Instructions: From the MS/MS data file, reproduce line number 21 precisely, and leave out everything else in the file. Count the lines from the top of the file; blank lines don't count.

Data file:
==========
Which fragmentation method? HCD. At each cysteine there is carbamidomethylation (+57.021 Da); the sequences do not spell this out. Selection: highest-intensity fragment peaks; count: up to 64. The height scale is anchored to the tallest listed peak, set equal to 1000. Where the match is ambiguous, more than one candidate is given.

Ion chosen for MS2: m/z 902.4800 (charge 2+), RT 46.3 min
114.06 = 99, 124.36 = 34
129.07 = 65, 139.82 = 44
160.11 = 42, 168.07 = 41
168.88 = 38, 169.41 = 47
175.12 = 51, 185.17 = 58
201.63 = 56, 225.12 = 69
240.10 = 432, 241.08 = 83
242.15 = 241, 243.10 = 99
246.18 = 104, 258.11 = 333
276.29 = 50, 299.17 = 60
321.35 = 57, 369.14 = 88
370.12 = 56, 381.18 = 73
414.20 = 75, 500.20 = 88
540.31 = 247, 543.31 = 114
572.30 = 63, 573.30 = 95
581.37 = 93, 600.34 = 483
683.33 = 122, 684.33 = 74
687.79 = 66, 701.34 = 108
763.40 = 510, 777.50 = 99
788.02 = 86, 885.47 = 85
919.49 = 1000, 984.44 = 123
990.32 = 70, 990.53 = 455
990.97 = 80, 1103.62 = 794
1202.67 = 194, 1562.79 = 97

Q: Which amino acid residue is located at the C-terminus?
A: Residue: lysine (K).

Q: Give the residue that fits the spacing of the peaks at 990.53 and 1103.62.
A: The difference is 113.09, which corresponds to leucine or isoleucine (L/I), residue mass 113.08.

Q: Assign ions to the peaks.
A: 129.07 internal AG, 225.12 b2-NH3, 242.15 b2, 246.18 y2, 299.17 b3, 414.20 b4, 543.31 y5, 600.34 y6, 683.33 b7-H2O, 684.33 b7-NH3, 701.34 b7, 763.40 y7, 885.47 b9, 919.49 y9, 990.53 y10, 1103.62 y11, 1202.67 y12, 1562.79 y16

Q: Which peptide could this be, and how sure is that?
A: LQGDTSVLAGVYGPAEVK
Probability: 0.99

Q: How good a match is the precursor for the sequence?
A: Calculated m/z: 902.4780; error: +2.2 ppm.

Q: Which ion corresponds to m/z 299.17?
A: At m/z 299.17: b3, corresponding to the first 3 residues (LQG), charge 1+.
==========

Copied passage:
763.40 = 510, 777.50 = 99